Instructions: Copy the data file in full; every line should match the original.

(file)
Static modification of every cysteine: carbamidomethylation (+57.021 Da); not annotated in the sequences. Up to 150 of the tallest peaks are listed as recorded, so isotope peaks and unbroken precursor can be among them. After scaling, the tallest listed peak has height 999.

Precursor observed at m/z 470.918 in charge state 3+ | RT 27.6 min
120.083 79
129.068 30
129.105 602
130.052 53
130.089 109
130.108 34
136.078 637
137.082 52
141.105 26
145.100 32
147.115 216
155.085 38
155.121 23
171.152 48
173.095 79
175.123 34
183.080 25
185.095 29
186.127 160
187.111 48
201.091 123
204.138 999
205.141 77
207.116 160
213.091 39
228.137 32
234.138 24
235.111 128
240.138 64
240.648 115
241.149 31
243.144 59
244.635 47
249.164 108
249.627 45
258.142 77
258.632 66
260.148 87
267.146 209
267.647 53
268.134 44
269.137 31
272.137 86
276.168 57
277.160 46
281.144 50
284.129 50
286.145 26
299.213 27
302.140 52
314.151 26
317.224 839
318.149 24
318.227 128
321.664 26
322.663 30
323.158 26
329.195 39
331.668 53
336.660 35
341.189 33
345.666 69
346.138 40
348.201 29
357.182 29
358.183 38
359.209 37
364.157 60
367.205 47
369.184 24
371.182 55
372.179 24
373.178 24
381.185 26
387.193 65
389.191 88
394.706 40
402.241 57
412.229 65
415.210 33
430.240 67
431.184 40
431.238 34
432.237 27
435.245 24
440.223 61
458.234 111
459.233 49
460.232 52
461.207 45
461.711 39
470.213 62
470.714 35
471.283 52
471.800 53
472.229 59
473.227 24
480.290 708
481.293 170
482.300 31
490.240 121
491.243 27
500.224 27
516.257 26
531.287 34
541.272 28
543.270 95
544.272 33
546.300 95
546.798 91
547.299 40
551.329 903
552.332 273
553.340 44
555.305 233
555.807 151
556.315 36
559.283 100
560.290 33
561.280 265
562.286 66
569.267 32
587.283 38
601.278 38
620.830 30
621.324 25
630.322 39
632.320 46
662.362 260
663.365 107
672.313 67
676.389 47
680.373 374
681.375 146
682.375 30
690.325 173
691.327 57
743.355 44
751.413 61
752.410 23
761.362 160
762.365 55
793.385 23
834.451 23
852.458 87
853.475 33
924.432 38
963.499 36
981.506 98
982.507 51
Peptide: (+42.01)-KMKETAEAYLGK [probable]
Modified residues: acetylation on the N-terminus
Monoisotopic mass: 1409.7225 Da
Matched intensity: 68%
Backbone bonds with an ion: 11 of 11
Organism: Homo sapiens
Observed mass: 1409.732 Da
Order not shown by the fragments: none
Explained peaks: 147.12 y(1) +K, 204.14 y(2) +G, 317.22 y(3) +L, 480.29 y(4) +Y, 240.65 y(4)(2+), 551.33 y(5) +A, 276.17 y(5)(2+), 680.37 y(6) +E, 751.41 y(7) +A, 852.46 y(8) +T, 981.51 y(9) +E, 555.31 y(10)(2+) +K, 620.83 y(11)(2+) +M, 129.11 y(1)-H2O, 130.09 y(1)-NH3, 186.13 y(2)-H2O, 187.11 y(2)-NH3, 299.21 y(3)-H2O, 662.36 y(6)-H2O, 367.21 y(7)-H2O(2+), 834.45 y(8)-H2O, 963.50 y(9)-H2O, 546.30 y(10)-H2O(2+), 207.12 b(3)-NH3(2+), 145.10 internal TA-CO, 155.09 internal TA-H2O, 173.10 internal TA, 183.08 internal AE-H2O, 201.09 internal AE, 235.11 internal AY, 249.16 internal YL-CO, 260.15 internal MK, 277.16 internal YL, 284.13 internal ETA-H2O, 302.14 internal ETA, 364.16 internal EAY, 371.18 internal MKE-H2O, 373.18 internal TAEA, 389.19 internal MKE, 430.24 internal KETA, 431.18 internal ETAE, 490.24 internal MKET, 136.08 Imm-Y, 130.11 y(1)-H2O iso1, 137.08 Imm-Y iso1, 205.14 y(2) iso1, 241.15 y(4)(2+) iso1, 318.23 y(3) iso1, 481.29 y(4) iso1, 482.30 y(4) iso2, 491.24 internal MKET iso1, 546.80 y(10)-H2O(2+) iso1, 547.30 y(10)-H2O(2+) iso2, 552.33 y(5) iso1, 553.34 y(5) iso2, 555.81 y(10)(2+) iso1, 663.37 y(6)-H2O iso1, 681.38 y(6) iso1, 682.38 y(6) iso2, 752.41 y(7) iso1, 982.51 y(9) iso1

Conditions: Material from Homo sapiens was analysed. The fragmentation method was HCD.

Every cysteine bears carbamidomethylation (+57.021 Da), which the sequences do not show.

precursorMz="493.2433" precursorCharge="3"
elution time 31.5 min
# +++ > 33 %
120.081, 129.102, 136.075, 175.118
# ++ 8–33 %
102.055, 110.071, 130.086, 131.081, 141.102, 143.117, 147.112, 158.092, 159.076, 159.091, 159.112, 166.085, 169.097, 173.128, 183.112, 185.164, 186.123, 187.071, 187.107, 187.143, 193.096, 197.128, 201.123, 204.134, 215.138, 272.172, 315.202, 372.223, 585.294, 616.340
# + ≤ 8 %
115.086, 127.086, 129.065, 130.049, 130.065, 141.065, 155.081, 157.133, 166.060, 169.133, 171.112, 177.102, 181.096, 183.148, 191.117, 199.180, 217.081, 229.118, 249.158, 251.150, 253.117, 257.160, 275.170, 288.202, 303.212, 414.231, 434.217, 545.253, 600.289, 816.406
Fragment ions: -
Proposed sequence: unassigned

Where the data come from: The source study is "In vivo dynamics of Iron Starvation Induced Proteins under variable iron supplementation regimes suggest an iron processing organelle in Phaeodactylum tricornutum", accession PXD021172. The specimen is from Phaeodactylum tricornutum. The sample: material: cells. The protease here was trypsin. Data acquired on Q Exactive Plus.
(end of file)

Static modification of every cysteine: carbamidomethylation (+57.021 Da); not annotated in the sequences. Up to 150 of the tallest peaks are listed as recorded, so isotope peaks and unbroken precursor can be among them. After scaling, the tallest listed peak has height 999.

Precursor observed at m/z 470.918 in charge state 3+ | RT 27.6 min
120.083 79
129.068 30
129.105 602
130.052 53
130.089 109
130.108 34
136.078 637
137.082 52
141.105 26
145.100 32
147.115 216
155.085 38
155.121 23
171.152 48
173.095 79
175.123 34
183.080 25
185.095 29
186.127 160
187.111 48
201.091 123
204.138 999
205.141 77
207.116 160
213.091 39
228.137 32
234.138 24
235.111 128
240.138 64
240.648 115
241.149 31
243.144 59
244.635 47
249.164 108
249.627 45
258.142 77
258.632 66
260.148 87
267.146 209
267.647 53
268.134 44
269.137 31
272.137 86
276.168 57
277.160 46
281.144 50
284.129 50
286.145 26
299.213 27
302.140 52
314.151 26
317.224 839
318.149 24
318.227 128
321.664 26
322.663 30
323.158 26
329.195 39
331.668 53
336.660 35
341.189 33
345.666 69
346.138 40
348.201 29
357.182 29
358.183 38
359.209 37
364.157 60
367.205 47
369.184 24
371.182 55
372.179 24
373.178 24
381.185 26
387.193 65
389.191 88
394.706 40
402.241 57
412.229 65
415.210 33
430.240 67
431.184 40
431.238 34
432.237 27
435.245 24
440.223 61
458.234 111
459.233 49
460.232 52
461.207 45
461.711 39
470.213 62
470.714 35
471.283 52
471.800 53
472.229 59
473.227 24
480.290 708
481.293 170
482.300 31
490.240 121
491.243 27
500.224 27
516.257 26
531.287 34
541.272 28
543.270 95
544.272 33
546.300 95
546.798 91
547.299 40
551.329 903
552.332 273
553.340 44
555.305 233
555.807 151
556.315 36
559.283 100
560.290 33
561.280 265
562.286 66
569.267 32
587.283 38
601.278 38
620.830 30
621.324 25
630.322 39
632.320 46
662.362 260
663.365 107
672.313 67
676.389 47
680.373 374
681.375 146
682.375 30
690.325 173
691.327 57
743.355 44
751.413 61
752.410 23
761.362 160
762.365 55
793.385 23
834.451 23
852.458 87
853.475 33
924.432 38
963.499 36
981.506 98
982.507 51
Peptide: (+42.01)-KMKETAEAYLGK [probable]
Modified residues: acetylation on the N-terminus
Monoisotopic mass: 1409.7225 Da
Matched intensity: 68%
Backbone bonds with an ion: 11 of 11
Organism: Homo sapiens
Observed mass: 1409.732 Da
Order not shown by the fragments: none
Explained peaks: 147.12 y(1) +K, 204.14 y(2) +G, 317.22 y(3) +L, 480.29 y(4) +Y, 240.65 y(4)(2+), 551.33 y(5) +A, 276.17 y(5)(2+), 680.37 y(6) +E, 751.41 y(7) +A, 852.46 y(8) +T, 981.51 y(9) +E, 555.31 y(10)(2+) +K, 620.83 y(11)(2+) +M, 129.11 y(1)-H2O, 130.09 y(1)-NH3, 186.13 y(2)-H2O, 187.11 y(2)-NH3, 299.21 y(3)-H2O, 662.36 y(6)-H2O, 367.21 y(7)-H2O(2+), 834.45 y(8)-H2O, 963.50 y(9)-H2O, 546.30 y(10)-H2O(2+), 207.12 b(3)-NH3(2+), 145.10 internal TA-CO, 155.09 internal TA-H2O, 173.10 internal TA, 183.08 internal AE-H2O, 201.09 internal AE, 235.11 internal AY, 249.16 internal YL-CO, 260.15 internal MK, 277.16 internal YL, 284.13 internal ETA-H2O, 302.14 internal ETA, 364.16 internal EAY, 371.18 internal MKE-H2O, 373.18 internal TAEA, 389.19 internal MKE, 430.24 internal KETA, 431.18 internal ETAE, 490.24 internal MKET, 136.08 Imm-Y, 130.11 y(1)-H2O iso1, 137.08 Imm-Y iso1, 205.14 y(2) iso1, 241.15 y(4)(2+) iso1, 318.23 y(3) iso1, 481.29 y(4) iso1, 482.30 y(4) iso2, 491.24 internal MKET iso1, 546.80 y(10)-H2O(2+) iso1, 547.30 y(10)-H2O(2+) iso2, 552.33 y(5) iso1, 553.34 y(5) iso2, 555.81 y(10)(2+) iso1, 663.37 y(6)-H2O iso1, 681.38 y(6) iso1, 682.38 y(6) iso2, 752.41 y(7) iso1, 982.51 y(9) iso1

Conditions: Material from Homo sapiens was analysed. The fragmentation method was HCD.

Every cysteine bears carbamidomethylation (+57.021 Da), which the sequences do not show.

precursorMz="493.2433" precursorCharge="3"
elution time 31.5 min
# +++ > 33 %
120.081, 129.102, 136.075, 175.118
# ++ 8–33 %
102.055, 110.071, 130.086, 131.081, 141.102, 143.117, 147.112, 158.092, 159.076, 159.091, 159.112, 166.085, 169.097, 173.128, 183.112, 185.164, 186.123, 187.071, 187.107, 187.143, 193.096, 197.128, 201.123, 204.134, 215.138, 272.172, 315.202, 372.223, 585.294, 616.340
# + ≤ 8 %
115.086, 127.086, 129.065, 130.049, 130.065, 141.065, 155.081, 157.133, 166.060, 169.133, 171.112, 177.102, 181.096, 183.148, 191.117, 199.180, 217.081, 229.118, 249.158, 251.150, 253.117, 257.160, 275.170, 288.202, 303.212, 414.231, 434.217, 545.253, 600.289, 816.406
Fragment ions: -
Proposed sequence: unassigned

Where the data come from: The source study is "In vivo dynamics of Iron Starvation Induced Proteins under variable iron supplementation regimes suggest an iron processing organelle in Phaeodactylum tricornutum", accession PXD021172. The specimen is from Phaeodactylum tricornutum. The sample: material: cells. The protease here was trypsin. Data acquired on Q Exactive Plus.